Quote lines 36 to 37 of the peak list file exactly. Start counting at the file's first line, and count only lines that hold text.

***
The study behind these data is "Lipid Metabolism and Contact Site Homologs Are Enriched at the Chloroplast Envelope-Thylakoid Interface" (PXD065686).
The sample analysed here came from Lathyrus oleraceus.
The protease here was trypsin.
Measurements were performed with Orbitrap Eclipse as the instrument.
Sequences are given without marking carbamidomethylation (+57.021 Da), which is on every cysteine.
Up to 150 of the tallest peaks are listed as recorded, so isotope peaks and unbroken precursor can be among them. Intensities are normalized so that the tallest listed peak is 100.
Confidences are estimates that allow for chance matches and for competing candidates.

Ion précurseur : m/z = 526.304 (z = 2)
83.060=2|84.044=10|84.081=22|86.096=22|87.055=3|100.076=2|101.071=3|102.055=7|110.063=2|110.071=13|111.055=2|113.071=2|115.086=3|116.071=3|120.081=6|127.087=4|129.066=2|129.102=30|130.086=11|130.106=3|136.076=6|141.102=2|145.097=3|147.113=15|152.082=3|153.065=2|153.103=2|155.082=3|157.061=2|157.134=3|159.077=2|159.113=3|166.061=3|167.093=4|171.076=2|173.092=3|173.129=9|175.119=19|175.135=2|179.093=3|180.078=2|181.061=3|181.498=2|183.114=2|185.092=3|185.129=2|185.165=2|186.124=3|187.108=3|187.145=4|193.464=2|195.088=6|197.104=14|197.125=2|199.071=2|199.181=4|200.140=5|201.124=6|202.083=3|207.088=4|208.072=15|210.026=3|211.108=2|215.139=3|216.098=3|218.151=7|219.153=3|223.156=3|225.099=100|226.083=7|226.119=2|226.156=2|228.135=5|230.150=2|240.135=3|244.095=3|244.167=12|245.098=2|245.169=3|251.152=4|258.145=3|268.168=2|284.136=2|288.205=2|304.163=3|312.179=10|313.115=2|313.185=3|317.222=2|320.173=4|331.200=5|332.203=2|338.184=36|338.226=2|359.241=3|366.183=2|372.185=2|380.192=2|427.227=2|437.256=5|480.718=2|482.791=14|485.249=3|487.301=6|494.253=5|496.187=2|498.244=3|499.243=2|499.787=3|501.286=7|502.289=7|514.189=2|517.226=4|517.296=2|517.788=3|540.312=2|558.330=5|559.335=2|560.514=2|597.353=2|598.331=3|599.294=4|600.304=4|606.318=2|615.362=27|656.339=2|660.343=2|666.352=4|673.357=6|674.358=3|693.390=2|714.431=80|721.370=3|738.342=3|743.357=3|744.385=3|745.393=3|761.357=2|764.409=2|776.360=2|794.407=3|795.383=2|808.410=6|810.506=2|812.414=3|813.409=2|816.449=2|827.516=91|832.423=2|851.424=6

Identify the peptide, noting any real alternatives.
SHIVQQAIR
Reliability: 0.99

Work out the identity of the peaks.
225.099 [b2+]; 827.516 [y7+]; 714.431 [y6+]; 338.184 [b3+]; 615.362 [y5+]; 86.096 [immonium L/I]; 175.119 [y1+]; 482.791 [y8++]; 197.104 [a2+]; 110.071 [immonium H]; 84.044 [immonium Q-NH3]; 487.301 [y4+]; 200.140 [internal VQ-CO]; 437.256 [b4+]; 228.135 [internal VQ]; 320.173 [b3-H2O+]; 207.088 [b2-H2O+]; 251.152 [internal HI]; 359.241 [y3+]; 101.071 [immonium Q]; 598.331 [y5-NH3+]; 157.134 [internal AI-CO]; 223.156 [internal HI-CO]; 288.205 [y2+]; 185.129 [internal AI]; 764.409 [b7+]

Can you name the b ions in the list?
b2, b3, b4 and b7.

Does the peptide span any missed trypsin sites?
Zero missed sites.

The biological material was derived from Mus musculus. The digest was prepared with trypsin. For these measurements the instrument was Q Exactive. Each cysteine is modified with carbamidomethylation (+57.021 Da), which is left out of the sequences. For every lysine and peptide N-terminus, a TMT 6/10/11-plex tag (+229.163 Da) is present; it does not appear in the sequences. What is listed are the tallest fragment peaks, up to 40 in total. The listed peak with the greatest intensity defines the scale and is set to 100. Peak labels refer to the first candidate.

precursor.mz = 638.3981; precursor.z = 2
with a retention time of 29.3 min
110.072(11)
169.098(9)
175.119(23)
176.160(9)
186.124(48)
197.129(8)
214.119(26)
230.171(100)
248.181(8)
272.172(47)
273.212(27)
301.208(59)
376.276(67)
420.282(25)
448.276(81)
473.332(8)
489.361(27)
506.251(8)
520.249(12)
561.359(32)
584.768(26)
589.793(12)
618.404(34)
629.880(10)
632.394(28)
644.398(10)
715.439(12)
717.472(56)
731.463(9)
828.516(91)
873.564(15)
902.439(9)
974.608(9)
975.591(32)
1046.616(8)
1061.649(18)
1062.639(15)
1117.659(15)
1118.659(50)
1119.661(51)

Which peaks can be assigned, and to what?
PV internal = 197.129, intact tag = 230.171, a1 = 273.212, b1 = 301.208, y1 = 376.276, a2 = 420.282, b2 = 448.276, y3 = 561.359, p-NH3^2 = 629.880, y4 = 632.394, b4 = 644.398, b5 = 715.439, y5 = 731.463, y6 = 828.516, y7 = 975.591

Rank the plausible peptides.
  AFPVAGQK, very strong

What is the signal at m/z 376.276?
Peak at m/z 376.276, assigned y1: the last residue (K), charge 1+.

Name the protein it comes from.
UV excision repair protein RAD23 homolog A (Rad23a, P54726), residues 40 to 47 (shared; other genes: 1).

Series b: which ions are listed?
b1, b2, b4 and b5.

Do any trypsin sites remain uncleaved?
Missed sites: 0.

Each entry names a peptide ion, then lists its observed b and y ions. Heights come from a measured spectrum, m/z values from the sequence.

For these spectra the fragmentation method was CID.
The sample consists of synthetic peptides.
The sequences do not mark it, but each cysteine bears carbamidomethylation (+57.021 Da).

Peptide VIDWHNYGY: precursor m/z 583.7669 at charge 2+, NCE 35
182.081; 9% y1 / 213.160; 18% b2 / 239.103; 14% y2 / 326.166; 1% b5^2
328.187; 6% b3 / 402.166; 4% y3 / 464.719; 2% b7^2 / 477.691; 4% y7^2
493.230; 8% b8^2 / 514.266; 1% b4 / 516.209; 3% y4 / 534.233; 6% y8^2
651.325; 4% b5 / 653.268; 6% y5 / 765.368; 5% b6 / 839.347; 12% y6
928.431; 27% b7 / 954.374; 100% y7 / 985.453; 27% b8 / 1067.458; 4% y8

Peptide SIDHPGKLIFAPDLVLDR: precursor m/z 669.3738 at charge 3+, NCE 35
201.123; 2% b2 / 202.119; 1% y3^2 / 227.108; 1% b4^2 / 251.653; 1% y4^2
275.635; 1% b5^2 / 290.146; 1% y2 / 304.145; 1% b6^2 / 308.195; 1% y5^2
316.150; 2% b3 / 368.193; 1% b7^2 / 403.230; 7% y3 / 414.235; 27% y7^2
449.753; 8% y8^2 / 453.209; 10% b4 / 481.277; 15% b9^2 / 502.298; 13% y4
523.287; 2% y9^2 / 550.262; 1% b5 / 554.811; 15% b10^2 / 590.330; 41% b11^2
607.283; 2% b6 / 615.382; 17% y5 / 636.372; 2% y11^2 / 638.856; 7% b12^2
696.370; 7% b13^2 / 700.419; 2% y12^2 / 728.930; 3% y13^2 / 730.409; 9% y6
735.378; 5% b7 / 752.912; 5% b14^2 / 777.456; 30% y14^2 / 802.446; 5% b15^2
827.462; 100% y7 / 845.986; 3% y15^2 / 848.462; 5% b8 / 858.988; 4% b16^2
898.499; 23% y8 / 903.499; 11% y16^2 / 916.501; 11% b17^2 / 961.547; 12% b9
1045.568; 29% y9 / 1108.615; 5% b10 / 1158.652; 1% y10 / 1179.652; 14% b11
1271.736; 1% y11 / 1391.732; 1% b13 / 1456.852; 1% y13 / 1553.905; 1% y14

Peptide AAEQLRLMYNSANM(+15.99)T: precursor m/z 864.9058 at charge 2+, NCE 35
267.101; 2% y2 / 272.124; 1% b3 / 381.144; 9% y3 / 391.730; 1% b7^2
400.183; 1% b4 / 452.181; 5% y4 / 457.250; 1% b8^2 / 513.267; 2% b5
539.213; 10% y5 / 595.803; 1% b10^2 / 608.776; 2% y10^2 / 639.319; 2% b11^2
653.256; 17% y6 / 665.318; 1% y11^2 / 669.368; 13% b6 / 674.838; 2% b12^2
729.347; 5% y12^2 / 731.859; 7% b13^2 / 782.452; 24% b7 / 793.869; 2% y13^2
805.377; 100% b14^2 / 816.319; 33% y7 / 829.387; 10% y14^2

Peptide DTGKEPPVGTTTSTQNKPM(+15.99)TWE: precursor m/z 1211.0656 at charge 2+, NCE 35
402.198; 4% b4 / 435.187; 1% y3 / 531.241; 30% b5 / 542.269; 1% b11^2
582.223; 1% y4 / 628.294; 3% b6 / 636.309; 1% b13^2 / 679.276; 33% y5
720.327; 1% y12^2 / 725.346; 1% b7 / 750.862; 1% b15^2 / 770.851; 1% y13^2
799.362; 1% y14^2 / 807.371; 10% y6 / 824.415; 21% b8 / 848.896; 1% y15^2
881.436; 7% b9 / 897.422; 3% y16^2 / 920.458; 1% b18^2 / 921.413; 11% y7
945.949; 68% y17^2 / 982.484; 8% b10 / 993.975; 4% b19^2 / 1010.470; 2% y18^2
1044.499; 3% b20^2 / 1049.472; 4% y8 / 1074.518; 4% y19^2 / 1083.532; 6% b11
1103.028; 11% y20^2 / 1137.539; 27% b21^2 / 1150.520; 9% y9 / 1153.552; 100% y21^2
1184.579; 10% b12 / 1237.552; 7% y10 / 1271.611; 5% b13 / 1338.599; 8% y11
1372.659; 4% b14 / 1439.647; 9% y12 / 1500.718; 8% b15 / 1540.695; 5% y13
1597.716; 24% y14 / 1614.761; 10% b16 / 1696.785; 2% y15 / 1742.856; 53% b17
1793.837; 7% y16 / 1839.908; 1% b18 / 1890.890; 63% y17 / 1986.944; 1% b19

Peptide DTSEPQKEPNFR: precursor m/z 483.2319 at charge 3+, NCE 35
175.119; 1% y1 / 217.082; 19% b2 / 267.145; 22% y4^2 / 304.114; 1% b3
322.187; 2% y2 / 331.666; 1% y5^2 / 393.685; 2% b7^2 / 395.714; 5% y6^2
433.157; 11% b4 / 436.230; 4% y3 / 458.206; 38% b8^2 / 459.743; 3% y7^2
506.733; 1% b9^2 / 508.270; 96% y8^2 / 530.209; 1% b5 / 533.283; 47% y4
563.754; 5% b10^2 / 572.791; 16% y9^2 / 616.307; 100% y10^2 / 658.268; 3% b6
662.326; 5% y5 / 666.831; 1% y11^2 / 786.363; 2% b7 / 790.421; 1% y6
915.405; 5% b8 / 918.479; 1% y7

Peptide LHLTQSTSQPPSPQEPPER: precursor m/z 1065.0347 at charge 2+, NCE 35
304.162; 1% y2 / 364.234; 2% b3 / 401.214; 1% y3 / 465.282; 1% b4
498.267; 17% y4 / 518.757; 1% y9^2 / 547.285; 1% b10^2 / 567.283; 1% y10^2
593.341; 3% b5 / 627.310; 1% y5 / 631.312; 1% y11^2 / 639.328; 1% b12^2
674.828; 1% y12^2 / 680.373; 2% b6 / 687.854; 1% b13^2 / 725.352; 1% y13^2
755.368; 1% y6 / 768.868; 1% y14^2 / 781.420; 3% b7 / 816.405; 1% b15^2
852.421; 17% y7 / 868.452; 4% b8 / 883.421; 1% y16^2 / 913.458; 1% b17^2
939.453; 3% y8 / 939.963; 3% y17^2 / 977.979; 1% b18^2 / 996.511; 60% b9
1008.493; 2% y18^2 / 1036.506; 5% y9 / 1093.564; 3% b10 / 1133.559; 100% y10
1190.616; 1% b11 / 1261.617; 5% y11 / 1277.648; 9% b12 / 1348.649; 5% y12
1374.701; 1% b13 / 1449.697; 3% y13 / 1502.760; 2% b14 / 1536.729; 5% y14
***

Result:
448.276(81)
473.332(8)